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VMware (VMW -0.9%) gets cut to Hold by Deutsche's Nandan Amladi, who's worried about...

VMware (VMW -0.9%) gets cut to Hold by Deutsche's Nandan Amladi, who's worried about competition, billings growth, and execution. VMware's vSphere virtualization platform "continues to face pricing pressures from [Microsoft's] Hyper-V," and the rise of OpenStack is "driving up adoption" of Citrix's (CTXS) Xen virtualization software and the Linux-based KVM. Lastly, checks "indicate a fair amount of interest" in Microsoft's (MSFT) System Center management tools, which compete with parts of VMware's vCloud Suite. IDC estimates VMware's virtualization share fell to 56.8% in 2012, and Microsoft's rose to 27.5%. (cash flow guidance) (Craig-Hallum)
Comments (6)
  • Ed's perspective
    , contributor
    Comments (261) | Send Message
    Non geek question / insight / ......


    recent conversation with a high tech guru was that while many look at virtualization as hurting Cisco in that you don't need as many routers, the contrary is that any of these virtulization applications has to run over/on top of a physical system / network and the cloud will actually stimulate more hardware sales of network gear.


    I'm not smart enough to understand ALL of this .... but that insight if true makes some larger / legacy companies VERY valuable/cheap relative to the market as they are all priced for NO growth prospects.


    5 Jun 2013, 09:46 AM Reply Like
  • BL58
    , contributor
    Comments (36) | Send Message
    Network virtualization would dramatically prolong life of existing network components. For big service providers and companies that need their own datacenters, SDN is THE game changer. If they need a new feature they don't have to wait forever when hardware providers decide to implement it and then spend millions to upgrade their datacenters. Now they can stick to the existing hardware and upgrade new software on top of it (and software cycle is obviously much shorter).
    Also, aside from utilization gains SDN (network virtualization) allows much easier network management and automatization.
    Disclaimer: working in SDN company
    5 Jun 2013, 11:53 AM Reply Like
  • Bharzog
    , contributor
    Comments (2) | Send Message
    1. Routers route network traffic between locations (between branch offices and HQ). Router sales are unaffected by virtualization.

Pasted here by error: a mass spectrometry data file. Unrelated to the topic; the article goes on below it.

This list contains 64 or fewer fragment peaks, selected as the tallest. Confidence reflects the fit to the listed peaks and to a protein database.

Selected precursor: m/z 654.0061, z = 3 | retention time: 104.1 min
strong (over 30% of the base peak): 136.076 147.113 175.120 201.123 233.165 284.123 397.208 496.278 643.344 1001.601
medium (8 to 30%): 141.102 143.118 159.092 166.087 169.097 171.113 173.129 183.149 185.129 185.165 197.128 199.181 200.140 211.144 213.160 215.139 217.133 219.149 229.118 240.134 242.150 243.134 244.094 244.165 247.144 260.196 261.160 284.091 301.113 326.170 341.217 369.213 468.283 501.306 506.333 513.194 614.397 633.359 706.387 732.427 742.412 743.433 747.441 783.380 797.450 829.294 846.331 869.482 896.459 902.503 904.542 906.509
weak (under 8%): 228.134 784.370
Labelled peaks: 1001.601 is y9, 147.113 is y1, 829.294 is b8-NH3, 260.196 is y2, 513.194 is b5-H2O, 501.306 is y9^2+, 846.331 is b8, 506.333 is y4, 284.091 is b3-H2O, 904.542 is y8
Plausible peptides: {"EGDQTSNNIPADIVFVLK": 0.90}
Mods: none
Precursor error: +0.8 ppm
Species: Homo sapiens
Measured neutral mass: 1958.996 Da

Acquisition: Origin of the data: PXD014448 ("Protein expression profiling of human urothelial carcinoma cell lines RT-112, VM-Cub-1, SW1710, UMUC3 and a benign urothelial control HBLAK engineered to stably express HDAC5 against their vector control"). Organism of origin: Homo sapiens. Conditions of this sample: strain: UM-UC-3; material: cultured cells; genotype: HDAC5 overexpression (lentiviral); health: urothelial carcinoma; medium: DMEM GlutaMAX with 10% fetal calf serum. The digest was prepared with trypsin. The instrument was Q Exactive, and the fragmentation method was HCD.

2) Switches move data between servers in a data center. When you virtualize 10 servers you make 9 physical servers and their network ports go away as all 10 of those servers end up running on one physical box. Virtualization software contains a software switch that moves the data between the virtual servers in one server. So when you turn 10 servers with two switch ports each (20 ports) into one servers with two switch ports, you make 18 switch ports go away.
    3) Network virtualization will accelerate this trend by allowing more of the configuration of the network to be done in software from VMware and Microsoft, reducing the role of the switch to a dumb mover of bits.


    So the combination of server virtualization and network virtualization mean that Cisco sells many fewer switch ports (and therefore switches), and more importantly commodity switches instead of expensive value added switches. This is why Cisco was so angry when VMware bought Nicira.
    5 Jun 2013, 12:21 PM Reply Like
  • BL58
    , contributor
    Comments (36) | Send Message
    Great answer. My few cents.


    Routers (as well as vlan) are widely used to create distinct broadcast domains even within the same physical location (i.e., with the complexity of the network topology).
    Hence, this is true that routers are still required for inter datacenter connectivity. However, their need within the single datacenter should be diminished thanks to network virtualization.
    5 Jun 2013, 01:22 PM Reply Like
  • Bharzog
    , contributor
    Comments (2) | Send Message


    You are still confusing routers and switches. Switches create VLAN's within a data center. Network virtualization replaces hardware switches with software switches. In general both server virtualization and network virtualization do not have a large effect upon routers.
    5 Jun 2013, 09:58 PM Reply Like
  • BL58
    , contributor
    Comments (36) | Send Message
    I am not confusing routers and switches. I said that there're 2 most commonly used techniques to create broadcast domains: VLAN (through configuring switches) and routers. But it's fine as it's not that important.
    5 Jun 2013, 10:40 PM Reply Like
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